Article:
Love of my life – Mango sticky rice



By Nethmie Dehigama

(The writer was craving this dessert at the time of writing this article.)

Mango sticky rice will definitely be my last meal request if I ever end up on death row. It will be the one dessert I will choose to be stranded on an island with. It would be the first sweet thing I would want after I wake up from a coma. My point is… this is my absolute favourite dessert.

The elements

The tantalising mango – Mangos are the height of luxury – you can’t change my mind. If you don’t like mango, you’re truly missing out and also probably not blessed with good taste buds. 

The scrumptious sticky rice – Rice is the epitome of Asian food, and glutinous rice is the ultra-pro-max version of our most-eaten grain. Tender, flavourful, and with the most satisfying texture, this is also probably why I enjoy sushi as much as I do.

The sweetened coconut cream – This is the icing on the cake, the ingredient X. It carries the essence of the tropics. Sweetened coconut cream is one magical flavour that we Sri Lankans are woefully under-utilising in our desserts and sweet treats, which is unbelievable considering the fact that we are surrounded by coconut trees. Let this article be the start of a local culinary revolution, I say, ambitiously and hopefully.

Now, put them all together in the right way, and you have mango sticky rice. Freshly sliced mango on top of the steaming glutinous rice drenched in thickened and sweetened coconut milk that has a dash of salt – this dish is hard not to love. The coconut cream is sweetened with sugar or jaggery, and also often flavoured with pandan leaves (rampe). Depending on whose recipe it is, there might be other toppings that elevate this simple dish too.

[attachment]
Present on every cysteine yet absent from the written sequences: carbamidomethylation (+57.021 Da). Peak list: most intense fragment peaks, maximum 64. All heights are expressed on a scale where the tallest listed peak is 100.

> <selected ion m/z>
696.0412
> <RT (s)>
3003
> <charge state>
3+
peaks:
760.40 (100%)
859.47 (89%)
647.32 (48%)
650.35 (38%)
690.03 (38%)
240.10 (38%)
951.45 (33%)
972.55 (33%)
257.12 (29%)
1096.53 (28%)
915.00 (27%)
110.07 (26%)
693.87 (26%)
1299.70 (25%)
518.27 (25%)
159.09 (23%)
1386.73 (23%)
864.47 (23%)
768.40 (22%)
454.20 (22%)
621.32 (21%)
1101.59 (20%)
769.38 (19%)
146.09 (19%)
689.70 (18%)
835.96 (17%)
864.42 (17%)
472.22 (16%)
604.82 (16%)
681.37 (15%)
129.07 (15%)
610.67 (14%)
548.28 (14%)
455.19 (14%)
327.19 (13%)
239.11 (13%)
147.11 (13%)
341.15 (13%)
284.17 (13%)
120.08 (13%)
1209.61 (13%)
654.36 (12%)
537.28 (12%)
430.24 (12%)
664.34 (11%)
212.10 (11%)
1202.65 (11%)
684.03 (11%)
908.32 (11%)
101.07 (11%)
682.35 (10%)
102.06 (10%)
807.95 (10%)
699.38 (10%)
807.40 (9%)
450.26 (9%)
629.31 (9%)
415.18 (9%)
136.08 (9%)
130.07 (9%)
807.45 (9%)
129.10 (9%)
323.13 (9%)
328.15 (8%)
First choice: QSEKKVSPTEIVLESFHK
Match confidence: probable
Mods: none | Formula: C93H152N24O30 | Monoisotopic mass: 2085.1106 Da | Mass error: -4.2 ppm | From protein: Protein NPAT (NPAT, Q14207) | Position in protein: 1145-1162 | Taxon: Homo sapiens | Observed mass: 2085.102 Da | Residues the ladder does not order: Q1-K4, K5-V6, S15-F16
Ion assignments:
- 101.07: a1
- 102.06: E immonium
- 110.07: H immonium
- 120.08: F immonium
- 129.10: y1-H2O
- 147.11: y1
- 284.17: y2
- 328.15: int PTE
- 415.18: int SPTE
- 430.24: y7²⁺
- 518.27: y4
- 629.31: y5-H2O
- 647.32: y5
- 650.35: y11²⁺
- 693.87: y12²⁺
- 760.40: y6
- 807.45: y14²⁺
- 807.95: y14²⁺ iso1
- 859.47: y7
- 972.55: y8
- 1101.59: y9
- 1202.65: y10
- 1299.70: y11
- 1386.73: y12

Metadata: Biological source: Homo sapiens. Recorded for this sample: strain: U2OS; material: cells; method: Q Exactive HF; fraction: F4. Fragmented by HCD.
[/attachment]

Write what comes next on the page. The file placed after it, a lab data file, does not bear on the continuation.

The history

The dish is quite often traced back to Thailand, and is arguably one of their most popular desserts. Khao Niew Mamuang is a traditional summer dessert made with sticky (glutinous) rice, mangoes, coconut milk, salt, and sugar or palm sugar. However, neither mangos nor glutinous rice originated in Thailand. The dish is most likely the result of the amalgamation of different cultures over many years, which is why it is also enjoyed in other South and Southeast Asian countries. 

Mangos are indigenous to Burma and East Asia, and also have been grown in India for over 5000 years. Glutinous rice is a staple in Laos – which shares a border with Northeast Thailand. This also makes mango sticky rice a common dessert for Lao people of the Greater Mekong Subregion, where sticky rice has been cultivated throughout the history of its culture, food, and tradition.

The earliest history of mango sticky rice dates back to the late Siamese Ayutthaya period (1351 – 1767) and continues on until the reign of King Rama II, according to many traditional Thai food recipes. Recipes from the reign of Rama V also stated that this dish was to be consumed with fruits, presumably sweet mango. So, I guess it is safe to say that mango sticky rice has been with the Thai people for a very, very long time. But are we even surprised?

Where can you find it?

Generally, mango sticky rice can be found in most Thai restaurants. I personally have tried the one at Cinnamon Lakeside’s Royal Thai, Dao Krua Thai, Colpetty, and Brew Lounge (sadly temporarily closed at the moment – their mango sticky rice had jaggery which gave it that extra ‘oomph’). It depends on if the mangos are in season, as well as the availability of glutinous rice which is a little difficult to import these days, so keep that in mind to avoid disappointment. 

Have you tried sticky rice, and do you like it as much as I do?